7 Inspiring Sports Documentaries to Watch Before the 2021 Tokyo Olympics
The 2021 Tokyo Olympics will officially kick off on July 23 with what is sure to be a spectacular Opening Ceremony. Everything about the Olympic Games is inspiring, from that symbolic torch relay to the continuous displays of superhuman strength and ability. But there’s nothing more inspiring than the athletes themselves. With every Olympic event, we are introduced to outstanding contenders who rally entire nations together. With an average global viewership in the billions, the Olympic Games is quite possibly the most powerful unifying event in existence.
In anticipation for the Tokyo Olympics, we’ve rounded up seven inspiring sports stories to get you extra amped for the big event.
There are few films that make you believe with unequivocal conviction that nothing is impossible, and this is one of them. An awe-inspiring story of friendship and perseverance, the documentary follows four British women, nicknamed the “Coxless Crew,” as they set out to do the unthinkable: row 8,000 miles of the Pacific Ocean from California to Australia unsupported. Over the course of their nine-month journey, the women have to overcome unfathomable physical and mental challenges that threaten to break them. Think about that the next time you need motivation to work out.
The best sports stories are, at their core, human stories. A group of young swimmers from developing countries are given the opportunity to train for the Olympics in a state-of-the-art pool in Phuket, Thailand. Some of them have only ever trained in the ocean, some have never seen a pool of this size, and none of them have been coached by anyone like Coach Alvarado. So when they enter the sports center, they know they’ll be pushed further than they’ve ever been pushed. This documentary is an unexpected underdog story, because the underdogs are given extraordinary advantages. But in the end, external advantages only go so far; it’s what’s inside that creates champions.
Will they bring home their first trophy? “This Is Yarra” follows a high school basketball team, the Yarra Wild Beasts, as they prepare for the South Sudanese Australian National Basketball Association Tournament. The documentary focuses on individual players, like team captain Riyadh Aden and the highly emotional Dut Dut, and reveals what basketball means to them, but it also depicts the entire team’s spirit and determination to win their first championship. And in the larger picture, the film makes it clear that basketball has made a life-changing impact on the youth of Australia’s South Sudanese community at large.
Dreamers gonna dream. After an injury that cost him his career, former Romanian soccer star Laurențiu Ginghină wants to overhaul the entire sport. He proposes rules that would make the game less violent, with even bigger hopes that it would make society more harmonious. But that’s not all. His plans for revolutionizing soccer would be ongoing — his new rules would leave room for the sport to continue evolving, from football 2.0 to football 2.1, to 2.9, to infinity. While his strategy might need some work, the documentary’s real focus is on Ginghină himself. Not your typical subject of a sports story, Ginghină is so captivating you’ll believe his vision by the end.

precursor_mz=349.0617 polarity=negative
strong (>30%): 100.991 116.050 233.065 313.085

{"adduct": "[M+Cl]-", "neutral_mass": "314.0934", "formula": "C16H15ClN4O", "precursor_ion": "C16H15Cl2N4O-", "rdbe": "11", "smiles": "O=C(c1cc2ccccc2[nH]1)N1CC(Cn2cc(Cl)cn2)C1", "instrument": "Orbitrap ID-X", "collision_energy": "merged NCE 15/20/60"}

Tennis isn’t just for the elites. In these four short films that make up our “Racquet Shorts” collection, we meet people and communities not typically associated with the racket sports. Richard and Ann Northern are an old married couple who reminisce about the life they built together while running their former tennis club in Brooklyn. In Iowa, a father shares how his homemade tennis court has become a powerful outlet for healing. In East LA, the Maravilla handball courts hold almost a century of memories, created by the neighborhood’s Chicano community. And we meet a tennis instructor who’s struggling in her personal life, but transforms into a formidable athlete on the court.
Like a real-life “Sandlot” but set in the Caribbean, “Boys of Summer” investigates how a team from Curacao was able to send their underdog team to the Little League World Series seven years in a row. Every year, more than 2 million kids from 100 countries try to make it to the tournament, but not all will make the cut. So how does Team Curacao? Practice, determination, and unwavering faith. The documentary also offers a glimpse of what it’s like to live, and train, on the warm Caribbean island.
“Nice guys don’t win in this game,” says tennis legend John McEnroe. Judging by his tennis record and his on-court behavior, he might be right. “John McEnroe: In the Realm of Perfection” is an utterly raw profile of the man who became famous for his volleying skills and infamous for his angry outbursts and meltdowns. The documentary focuses solely on McEnroe’s historic French Open match in 1984, when he was the top tennis player in the world. The 16mm archival footage highlights McEnroe’s indisputable athletic prowess, but also packs in plenty of the temper tantrums that make him such a fascinating figure to observe.